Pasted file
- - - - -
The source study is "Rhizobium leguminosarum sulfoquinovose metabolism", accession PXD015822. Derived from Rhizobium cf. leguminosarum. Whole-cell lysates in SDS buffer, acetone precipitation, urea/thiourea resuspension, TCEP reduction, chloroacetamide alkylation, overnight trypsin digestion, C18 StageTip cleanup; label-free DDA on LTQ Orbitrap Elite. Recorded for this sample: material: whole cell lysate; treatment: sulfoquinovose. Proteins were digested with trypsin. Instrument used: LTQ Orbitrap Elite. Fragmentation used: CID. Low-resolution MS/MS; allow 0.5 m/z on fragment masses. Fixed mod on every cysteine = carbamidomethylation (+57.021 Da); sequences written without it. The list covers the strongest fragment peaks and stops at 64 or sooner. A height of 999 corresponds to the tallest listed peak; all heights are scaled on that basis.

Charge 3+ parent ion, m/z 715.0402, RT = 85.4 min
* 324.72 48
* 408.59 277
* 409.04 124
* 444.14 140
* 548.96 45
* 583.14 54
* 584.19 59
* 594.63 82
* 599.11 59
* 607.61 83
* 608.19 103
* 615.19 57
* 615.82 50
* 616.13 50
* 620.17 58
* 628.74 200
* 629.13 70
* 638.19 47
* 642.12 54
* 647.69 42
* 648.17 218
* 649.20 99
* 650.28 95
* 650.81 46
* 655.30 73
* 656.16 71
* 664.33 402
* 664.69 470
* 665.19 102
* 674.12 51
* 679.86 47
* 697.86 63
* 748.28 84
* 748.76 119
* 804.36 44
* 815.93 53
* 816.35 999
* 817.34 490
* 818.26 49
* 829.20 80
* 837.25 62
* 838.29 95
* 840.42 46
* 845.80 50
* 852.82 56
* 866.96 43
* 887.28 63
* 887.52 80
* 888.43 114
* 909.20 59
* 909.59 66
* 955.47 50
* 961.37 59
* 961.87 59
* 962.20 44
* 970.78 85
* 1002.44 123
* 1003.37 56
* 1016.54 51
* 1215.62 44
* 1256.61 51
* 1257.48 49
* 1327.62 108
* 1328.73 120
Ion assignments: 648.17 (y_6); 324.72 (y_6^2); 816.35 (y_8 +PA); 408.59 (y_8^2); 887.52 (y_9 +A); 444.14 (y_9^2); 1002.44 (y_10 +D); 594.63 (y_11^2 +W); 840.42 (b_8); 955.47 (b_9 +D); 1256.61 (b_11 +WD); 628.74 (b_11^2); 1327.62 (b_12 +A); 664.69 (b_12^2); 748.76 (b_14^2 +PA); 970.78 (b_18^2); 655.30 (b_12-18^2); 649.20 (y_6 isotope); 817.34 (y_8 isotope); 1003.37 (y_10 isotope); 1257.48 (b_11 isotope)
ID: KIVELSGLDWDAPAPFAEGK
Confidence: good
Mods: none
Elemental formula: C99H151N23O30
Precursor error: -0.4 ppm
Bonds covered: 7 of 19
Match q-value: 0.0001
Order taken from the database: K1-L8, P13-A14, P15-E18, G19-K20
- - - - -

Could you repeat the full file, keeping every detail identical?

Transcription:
The source study is "Rhizobium leguminosarum sulfoquinovose metabolism", accession PXD015822. Derived from Rhizobium cf. leguminosarum. Whole-cell lysates in SDS buffer, acetone precipitation, urea/thiourea resuspension, TCEP reduction, chloroacetamide alkylation, overnight trypsin digestion, C18 StageTip cleanup; label-free DDA on LTQ Orbitrap Elite. Recorded for this sample: material: whole cell lysate; treatment: sulfoquinovose. Proteins were digested with trypsin. Instrument used: LTQ Orbitrap Elite. Fragmentation used: CID. Low-resolution MS/MS; allow 0.5 m/z on fragment masses. Fixed mod on every cysteine = carbamidomethylation (+57.021 Da); sequences written without it. The list covers the strongest fragment peaks and stops at 64 or sooner. A height of 999 corresponds to the tallest listed peak; all heights are scaled on that basis.

Charge 3+ parent ion, m/z 715.0402, RT = 85.4 min
* 324.72 48
* 408.59 277
* 409.04 124
* 444.14 140
* 548.96 45
* 583.14 54
* 584.19 59
* 594.63 82
* 599.11 59
* 607.61 83
* 608.19 103
* 615.19 57
* 615.82 50
* 616.13 50
* 620.17 58
* 628.74 200
* 629.13 70
* 638.19 47
* 642.12 54
* 647.69 42
* 648.17 218
* 649.20 99
* 650.28 95
* 650.81 46
* 655.30 73
* 656.16 71
* 664.33 402
* 664.69 470
* 665.19 102
* 674.12 51
* 679.86 47
* 697.86 63
* 748.28 84
* 748.76 119
* 804.36 44
* 815.93 53
* 816.35 999
* 817.34 490
* 818.26 49
* 829.20 80
* 837.25 62
* 838.29 95
* 840.42 46
* 845.80 50
* 852.82 56
* 866.96 43
* 887.28 63
* 887.52 80
* 888.43 114
* 909.20 59
* 909.59 66
* 955.47 50
* 961.37 59
* 961.87 59
* 962.20 44
* 970.78 85
* 1002.44 123
* 1003.37 56
* 1016.54 51
* 1215.62 44
* 1256.61 51
* 1257.48 49
* 1327.62 108
* 1328.73 120
Ion assignments: 648.17 (y_6); 324.72 (y_6^2); 816.35 (y_8 +PA); 408.59 (y_8^2); 887.52 (y_9 +A); 444.14 (y_9^2); 1002.44 (y_10 +D); 594.63 (y_11^2 +W); 840.42 (b_8); 955.47 (b_9 +D); 1256.61 (b_11 +WD); 628.74 (b_11^2); 1327.62 (b_12 +A); 664.69 (b_12^2); 748.76 (b_14^2 +PA); 970.78 (b_18^2); 655.30 (b_12-18^2); 649.20 (y_6 isotope); 817.34 (y_8 isotope); 1003.37 (y_10 isotope); 1257.48 (b_11 isotope)
ID: KIVELSGLDWDAPAPFAEGK
Confidence: good
Mods: none
Elemental formula: C99H151N23O30
Precursor error: -0.4 ppm
Bonds covered: 7 of 19
Match q-value: 0.0001
Order taken from the database: K1-L8, P13-A14, P15-E18, G19-K20